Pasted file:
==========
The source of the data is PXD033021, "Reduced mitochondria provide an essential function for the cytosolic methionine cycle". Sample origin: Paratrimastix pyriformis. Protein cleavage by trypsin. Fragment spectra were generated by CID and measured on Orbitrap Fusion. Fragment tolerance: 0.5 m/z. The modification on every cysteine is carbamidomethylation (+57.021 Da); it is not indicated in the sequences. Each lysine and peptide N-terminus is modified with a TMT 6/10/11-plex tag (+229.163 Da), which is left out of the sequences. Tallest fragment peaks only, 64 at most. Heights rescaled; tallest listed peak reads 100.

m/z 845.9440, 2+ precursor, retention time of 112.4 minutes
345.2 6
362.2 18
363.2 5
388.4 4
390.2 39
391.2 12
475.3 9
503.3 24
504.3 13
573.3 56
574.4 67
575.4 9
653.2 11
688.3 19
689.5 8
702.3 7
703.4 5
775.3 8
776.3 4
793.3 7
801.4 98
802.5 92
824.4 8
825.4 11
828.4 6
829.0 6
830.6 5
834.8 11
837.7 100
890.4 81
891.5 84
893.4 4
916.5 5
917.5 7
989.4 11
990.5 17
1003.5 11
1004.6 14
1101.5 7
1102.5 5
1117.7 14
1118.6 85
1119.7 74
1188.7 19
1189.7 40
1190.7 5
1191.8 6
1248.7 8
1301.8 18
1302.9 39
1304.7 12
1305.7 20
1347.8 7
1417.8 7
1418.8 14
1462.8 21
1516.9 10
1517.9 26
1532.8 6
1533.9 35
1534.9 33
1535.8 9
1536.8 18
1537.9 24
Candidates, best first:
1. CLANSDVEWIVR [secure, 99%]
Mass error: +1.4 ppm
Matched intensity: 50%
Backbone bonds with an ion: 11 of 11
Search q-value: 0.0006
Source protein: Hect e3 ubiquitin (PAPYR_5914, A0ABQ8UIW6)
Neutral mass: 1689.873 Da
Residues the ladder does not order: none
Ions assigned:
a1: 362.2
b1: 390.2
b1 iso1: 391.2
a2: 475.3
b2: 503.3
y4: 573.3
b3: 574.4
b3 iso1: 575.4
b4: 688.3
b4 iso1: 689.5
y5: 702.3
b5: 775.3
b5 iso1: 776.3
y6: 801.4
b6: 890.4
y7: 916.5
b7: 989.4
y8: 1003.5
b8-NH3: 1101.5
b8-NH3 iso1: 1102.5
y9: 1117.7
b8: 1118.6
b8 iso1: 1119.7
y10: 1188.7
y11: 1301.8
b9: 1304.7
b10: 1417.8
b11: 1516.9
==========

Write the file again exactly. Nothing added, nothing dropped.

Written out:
The source of the data is PXD033021, "Reduced mitochondria provide an essential function for the cytosolic methionine cycle". Sample origin: Paratrimastix pyriformis. Protein cleavage by trypsin. Fragment spectra were generated by CID and measured on Orbitrap Fusion. Fragment tolerance: 0.5 m/z. The modification on every cysteine is carbamidomethylation (+57.021 Da); it is not indicated in the sequences. Each lysine and peptide N-terminus is modified with a TMT 6/10/11-plex tag (+229.163 Da), which is left out of the sequences. Tallest fragment peaks only, 64 at most. Heights rescaled; tallest listed peak reads 100.

m/z 845.9440, 2+ precursor, retention time of 112.4 minutes
345.2 6
362.2 18
363.2 5
388.4 4
390.2 39
391.2 12
475.3 9
503.3 24
504.3 13
573.3 56
574.4 67
575.4 9
653.2 11
688.3 19
689.5 8
702.3 7
703.4 5
775.3 8
776.3 4
793.3 7
801.4 98
802.5 92
824.4 8
825.4 11
828.4 6
829.0 6
830.6 5
834.8 11
837.7 100
890.4 81
891.5 84
893.4 4
916.5 5
917.5 7
989.4 11
990.5 17
1003.5 11
1004.6 14
1101.5 7
1102.5 5
1117.7 14
1118.6 85
1119.7 74
1188.7 19
1189.7 40
1190.7 5
1191.8 6
1248.7 8
1301.8 18
1302.9 39
1304.7 12
1305.7 20
1347.8 7
1417.8 7
1418.8 14
1462.8 21
1516.9 10
1517.9 26
1532.8 6
1533.9 35
1534.9 33
1535.8 9
1536.8 18
1537.9 24
Candidates, best first:
1. CLANSDVEWIVR [secure, 99%]
Mass error: +1.4 ppm
Matched intensity: 50%
Backbone bonds with an ion: 11 of 11
Search q-value: 0.0006
Source protein: Hect e3 ubiquitin (PAPYR_5914, A0ABQ8UIW6)
Neutral mass: 1689.873 Da
Residues the ladder does not order: none
Ions assigned:
a1: 362.2
b1: 390.2
b1 iso1: 391.2
a2: 475.3
b2: 503.3
y4: 573.3
b3: 574.4
b3 iso1: 575.4
b4: 688.3
b4 iso1: 689.5
y5: 702.3
b5: 775.3
b5 iso1: 776.3
y6: 801.4
b6: 890.4
y7: 916.5
b7: 989.4
y8: 1003.5
b8-NH3: 1101.5
b8-NH3 iso1: 1102.5
y9: 1117.7
b8: 1118.6
b8 iso1: 1119.7
y10: 1188.7
y11: 1301.8
b9: 1304.7
b10: 1417.8
b11: 1516.9